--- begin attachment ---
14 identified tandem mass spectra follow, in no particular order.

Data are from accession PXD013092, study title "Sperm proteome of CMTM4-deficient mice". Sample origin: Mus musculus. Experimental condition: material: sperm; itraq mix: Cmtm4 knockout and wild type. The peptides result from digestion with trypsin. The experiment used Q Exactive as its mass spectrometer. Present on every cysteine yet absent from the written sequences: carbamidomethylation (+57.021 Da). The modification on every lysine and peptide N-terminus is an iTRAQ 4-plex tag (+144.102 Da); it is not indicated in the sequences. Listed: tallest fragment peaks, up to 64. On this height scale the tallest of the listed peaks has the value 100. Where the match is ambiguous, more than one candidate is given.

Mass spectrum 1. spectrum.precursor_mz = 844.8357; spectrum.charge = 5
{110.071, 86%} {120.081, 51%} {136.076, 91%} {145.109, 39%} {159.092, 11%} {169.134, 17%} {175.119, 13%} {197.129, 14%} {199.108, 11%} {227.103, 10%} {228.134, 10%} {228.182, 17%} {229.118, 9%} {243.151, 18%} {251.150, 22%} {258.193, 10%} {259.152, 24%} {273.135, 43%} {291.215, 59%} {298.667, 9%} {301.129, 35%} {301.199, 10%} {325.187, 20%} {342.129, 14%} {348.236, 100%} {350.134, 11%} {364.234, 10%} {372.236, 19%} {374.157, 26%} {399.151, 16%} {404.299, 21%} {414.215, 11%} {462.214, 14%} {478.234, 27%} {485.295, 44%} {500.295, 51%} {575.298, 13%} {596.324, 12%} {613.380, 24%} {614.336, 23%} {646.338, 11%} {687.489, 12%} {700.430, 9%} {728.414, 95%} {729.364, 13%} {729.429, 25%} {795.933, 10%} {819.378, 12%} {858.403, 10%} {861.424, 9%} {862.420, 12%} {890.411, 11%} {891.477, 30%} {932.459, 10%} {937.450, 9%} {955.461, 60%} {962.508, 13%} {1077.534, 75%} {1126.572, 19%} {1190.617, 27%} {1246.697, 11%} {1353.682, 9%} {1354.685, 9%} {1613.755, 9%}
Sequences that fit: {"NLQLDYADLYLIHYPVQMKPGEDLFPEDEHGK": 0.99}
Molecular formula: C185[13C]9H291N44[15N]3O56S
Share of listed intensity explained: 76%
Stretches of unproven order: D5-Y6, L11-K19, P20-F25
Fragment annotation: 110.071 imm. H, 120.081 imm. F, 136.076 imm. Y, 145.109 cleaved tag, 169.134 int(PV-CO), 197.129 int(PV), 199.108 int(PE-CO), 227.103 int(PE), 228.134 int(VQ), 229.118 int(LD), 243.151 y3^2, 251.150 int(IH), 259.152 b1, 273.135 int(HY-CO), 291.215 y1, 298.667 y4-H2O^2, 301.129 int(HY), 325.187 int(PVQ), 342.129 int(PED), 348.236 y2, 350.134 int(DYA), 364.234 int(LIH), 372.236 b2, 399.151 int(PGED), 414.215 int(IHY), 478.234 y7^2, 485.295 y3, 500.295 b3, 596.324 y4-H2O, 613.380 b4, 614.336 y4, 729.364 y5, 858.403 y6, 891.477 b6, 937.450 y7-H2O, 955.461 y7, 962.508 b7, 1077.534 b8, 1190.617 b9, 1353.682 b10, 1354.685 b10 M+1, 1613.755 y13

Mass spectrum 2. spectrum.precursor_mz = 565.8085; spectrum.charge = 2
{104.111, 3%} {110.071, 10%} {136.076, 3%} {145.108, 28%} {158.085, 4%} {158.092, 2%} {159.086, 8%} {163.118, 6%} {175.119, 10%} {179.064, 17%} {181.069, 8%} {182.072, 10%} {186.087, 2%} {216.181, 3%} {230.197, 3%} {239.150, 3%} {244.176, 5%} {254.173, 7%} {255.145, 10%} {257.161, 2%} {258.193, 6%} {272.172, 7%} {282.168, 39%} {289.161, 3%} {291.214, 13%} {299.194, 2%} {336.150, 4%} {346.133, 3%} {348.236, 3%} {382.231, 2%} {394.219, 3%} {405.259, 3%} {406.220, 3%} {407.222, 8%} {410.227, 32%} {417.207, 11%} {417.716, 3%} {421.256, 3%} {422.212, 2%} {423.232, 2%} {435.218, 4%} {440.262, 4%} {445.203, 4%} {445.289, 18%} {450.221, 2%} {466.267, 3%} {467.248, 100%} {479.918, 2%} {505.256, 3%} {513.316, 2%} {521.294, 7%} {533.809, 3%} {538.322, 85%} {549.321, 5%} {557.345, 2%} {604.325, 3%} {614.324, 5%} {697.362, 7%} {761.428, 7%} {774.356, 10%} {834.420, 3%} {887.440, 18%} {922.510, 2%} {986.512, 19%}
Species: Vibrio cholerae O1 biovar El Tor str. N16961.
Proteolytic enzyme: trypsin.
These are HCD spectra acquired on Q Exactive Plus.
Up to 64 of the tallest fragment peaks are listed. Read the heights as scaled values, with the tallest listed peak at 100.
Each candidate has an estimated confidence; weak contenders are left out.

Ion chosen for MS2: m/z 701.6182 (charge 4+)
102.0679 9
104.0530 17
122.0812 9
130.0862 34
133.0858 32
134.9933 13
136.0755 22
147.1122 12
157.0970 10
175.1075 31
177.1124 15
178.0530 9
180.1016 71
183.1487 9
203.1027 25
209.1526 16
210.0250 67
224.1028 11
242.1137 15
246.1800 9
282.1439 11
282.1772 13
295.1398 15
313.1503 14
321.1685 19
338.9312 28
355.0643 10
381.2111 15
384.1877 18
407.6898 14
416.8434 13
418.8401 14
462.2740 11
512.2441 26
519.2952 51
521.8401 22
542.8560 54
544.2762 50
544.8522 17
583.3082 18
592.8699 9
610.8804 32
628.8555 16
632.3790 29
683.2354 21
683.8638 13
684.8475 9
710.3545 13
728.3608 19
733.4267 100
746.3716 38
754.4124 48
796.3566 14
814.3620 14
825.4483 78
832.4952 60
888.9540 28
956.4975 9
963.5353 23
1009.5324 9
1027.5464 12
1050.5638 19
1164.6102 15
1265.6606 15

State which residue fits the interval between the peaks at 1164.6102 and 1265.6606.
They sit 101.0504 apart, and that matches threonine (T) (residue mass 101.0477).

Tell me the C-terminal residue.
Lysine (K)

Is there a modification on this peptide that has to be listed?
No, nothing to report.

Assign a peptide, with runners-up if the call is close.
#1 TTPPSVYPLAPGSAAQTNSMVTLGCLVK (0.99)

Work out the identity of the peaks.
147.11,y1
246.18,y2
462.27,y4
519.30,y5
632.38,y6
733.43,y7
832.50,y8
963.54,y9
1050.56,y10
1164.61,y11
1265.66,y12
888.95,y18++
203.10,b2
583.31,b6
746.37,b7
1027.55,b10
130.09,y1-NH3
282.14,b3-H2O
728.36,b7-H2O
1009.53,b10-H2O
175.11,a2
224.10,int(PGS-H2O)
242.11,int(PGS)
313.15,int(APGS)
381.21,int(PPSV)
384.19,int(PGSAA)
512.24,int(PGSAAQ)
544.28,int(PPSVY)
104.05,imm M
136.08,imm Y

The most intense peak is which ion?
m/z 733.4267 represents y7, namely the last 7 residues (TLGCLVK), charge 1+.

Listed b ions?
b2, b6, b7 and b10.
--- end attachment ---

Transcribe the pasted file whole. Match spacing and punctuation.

14 identified tandem mass spectra follow, in no particular order.

Data are from accession PXD013092, study title "Sperm proteome of CMTM4-deficient mice". Sample origin: Mus musculus. Experimental condition: material: sperm; itraq mix: Cmtm4 knockout and wild type. The peptides result from digestion with trypsin. The experiment used Q Exactive as its mass spectrometer. Present on every cysteine yet absent from the written sequences: carbamidomethylation (+57.021 Da). The modification on every lysine and peptide N-terminus is an iTRAQ 4-plex tag (+144.102 Da); it is not indicated in the sequences. Listed: tallest fragment peaks, up to 64. On this height scale the tallest of the listed peaks has the value 100. Where the match is ambiguous, more than one candidate is given.

Mass spectrum 1. spectrum.precursor_mz = 844.8357; spectrum.charge = 5
{110.071, 86%} {120.081, 51%} {136.076, 91%} {145.109, 39%} {159.092, 11%} {169.134, 17%} {175.119, 13%} {197.129, 14%} {199.108, 11%} {227.103, 10%} {228.134, 10%} {228.182, 17%} {229.118, 9%} {243.151, 18%} {251.150, 22%} {258.193, 10%} {259.152, 24%} {273.135, 43%} {291.215, 59%} {298.667, 9%} {301.129, 35%} {301.199, 10%} {325.187, 20%} {342.129, 14%} {348.236, 100%} {350.134, 11%} {364.234, 10%} {372.236, 19%} {374.157, 26%} {399.151, 16%} {404.299, 21%} {414.215, 11%} {462.214, 14%} {478.234, 27%} {485.295, 44%} {500.295, 51%} {575.298, 13%} {596.324, 12%} {613.380, 24%} {614.336, 23%} {646.338, 11%} {687.489, 12%} {700.430, 9%} {728.414, 95%} {729.364, 13%} {729.429, 25%} {795.933, 10%} {819.378, 12%} {858.403, 10%} {861.424, 9%} {862.420, 12%} {890.411, 11%} {891.477, 30%} {932.459, 10%} {937.450, 9%} {955.461, 60%} {962.508, 13%} {1077.534, 75%} {1126.572, 19%} {1190.617, 27%} {1246.697, 11%} {1353.682, 9%} {1354.685, 9%} {1613.755, 9%}
Sequences that fit: {"NLQLDYADLYLIHYPVQMKPGEDLFPEDEHGK": 0.99}
Molecular formula: C185[13C]9H291N44[15N]3O56S
Share of listed intensity explained: 76%
Stretches of unproven order: D5-Y6, L11-K19, P20-F25
Fragment annotation: 110.071 imm. H, 120.081 imm. F, 136.076 imm. Y, 145.109 cleaved tag, 169.134 int(PV-CO), 197.129 int(PV), 199.108 int(PE-CO), 227.103 int(PE), 228.134 int(VQ), 229.118 int(LD), 243.151 y3^2, 251.150 int(IH), 259.152 b1, 273.135 int(HY-CO), 291.215 y1, 298.667 y4-H2O^2, 301.129 int(HY), 325.187 int(PVQ), 342.129 int(PED), 348.236 y2, 350.134 int(DYA), 364.234 int(LIH), 372.236 b2, 399.151 int(PGED), 414.215 int(IHY), 478.234 y7^2, 485.295 y3, 500.295 b3, 596.324 y4-H2O, 613.380 b4, 614.336 y4, 729.364 y5, 858.403 y6, 891.477 b6, 937.450 y7-H2O, 955.461 y7, 962.508 b7, 1077.534 b8, 1190.617 b9, 1353.682 b10, 1354.685 b10 M+1, 1613.755 y13

Mass spectrum 2. spectrum.precursor_mz = 565.8085; spectrum.charge = 2
{104.111, 3%} {110.071, 10%} {136.076, 3%} {145.108, 28%} {158.085, 4%} {158.092, 2%} {159.086, 8%} {163.118, 6%} {175.119, 10%} {179.064, 17%} {181.069, 8%} {182.072, 10%} {186.087, 2%} {216.181, 3%} {230.197, 3%} {239.150, 3%} {244.176, 5%} {254.173, 7%} {255.145, 10%} {257.161, 2%} {258.193, 6%} {272.172, 7%} {282.168, 39%} {289.161, 3%} {291.214, 13%} {299.194, 2%} {336.150, 4%} {346.133, 3%} {348.236, 3%} {382.231, 2%} {394.219, 3%} {405.259, 3%} {406.220, 3%} {407.222, 8%} {410.227, 32%} {417.207, 11%} {417.716, 3%} {421.256, 3%} {422.212, 2%} {423.232, 2%} {435.218, 4%} {440.262, 4%} {445.203, 4%} {445.289, 18%} {450.221, 2%} {466.267, 3%} {467.248, 100%} {479.918, 2%} {505.256, 3%} {513.316, 2%} {521.294, 7%} {533.809, 3%} {538.322, 85%} {549.321, 5%} {557.345, 2%} {604.325, 3%} {614.324, 5%} {697.362, 7%} {761.428, 7%} {774.356, 10%} {834.420, 3%} {887.440, 18%} {922.510, 2%} {986.512, 19%}
Species: Vibrio cholerae O1 biovar El Tor str. N16961.
Proteolytic enzyme: trypsin.
These are HCD spectra acquired on Q Exactive Plus.
Up to 64 of the tallest fragment peaks are listed. Read the heights as scaled values, with the tallest listed peak at 100.
Each candidate has an estimated confidence; weak contenders are left out.

Ion chosen for MS2: m/z 701.6182 (charge 4+)
102.0679 9
104.0530 17
122.0812 9
130.0862 34
133.0858 32
134.9933 13
136.0755 22
147.1122 12
157.0970 10
175.1075 31
177.1124 15
178.0530 9
180.1016 71
183.1487 9
203.1027 25
209.1526 16
210.0250 67
224.1028 11
242.1137 15
246.1800 9
282.1439 11
282.1772 13
295.1398 15
313.1503 14
321.1685 19
338.9312 28
355.0643 10
381.2111 15
384.1877 18
407.6898 14
416.8434 13
418.8401 14
462.2740 11
512.2441 26
519.2952 51
521.8401 22
542.8560 54
544.2762 50
544.8522 17
583.3082 18
592.8699 9
610.8804 32
628.8555 16
632.3790 29
683.2354 21
683.8638 13
684.8475 9
710.3545 13
728.3608 19
733.4267 100
746.3716 38
754.4124 48
796.3566 14
814.3620 14
825.4483 78
832.4952 60
888.9540 28
956.4975 9
963.5353 23
1009.5324 9
1027.5464 12
1050.5638 19
1164.6102 15
1265.6606 15

State which residue fits the interval between the peaks at 1164.6102 and 1265.6606.
They sit 101.0504 apart, and that matches threonine (T) (residue mass 101.0477).

Tell me the C-terminal residue.
Lysine (K)

Is there a modification on this peptide that has to be listed?
No, nothing to report.

Assign a peptide, with runners-up if the call is close.
#1 TTPPSVYPLAPGSAAQTNSMVTLGCLVK (0.99)

Work out the identity of the peaks.
147.11,y1
246.18,y2
462.27,y4
519.30,y5
632.38,y6
733.43,y7
832.50,y8
963.54,y9
1050.56,y10
1164.61,y11
1265.66,y12
888.95,y18++
203.10,b2
583.31,b6
746.37,b7
1027.55,b10
130.09,y1-NH3
282.14,b3-H2O
728.36,b7-H2O
1009.53,b10-H2O
175.11,a2
224.10,int(PGS-H2O)
242.11,int(PGS)
313.15,int(APGS)
381.21,int(PPSV)
384.19,int(PGSAA)
512.24,int(PGSAAQ)
544.28,int(PPSVY)
104.05,imm M
136.08,imm Y

The most intense peak is which ion?
m/z 733.4267 represents y7, namely the last 7 residues (TLGCLVK), charge 1+.

Listed b ions?
b2, b6, b7 and b10.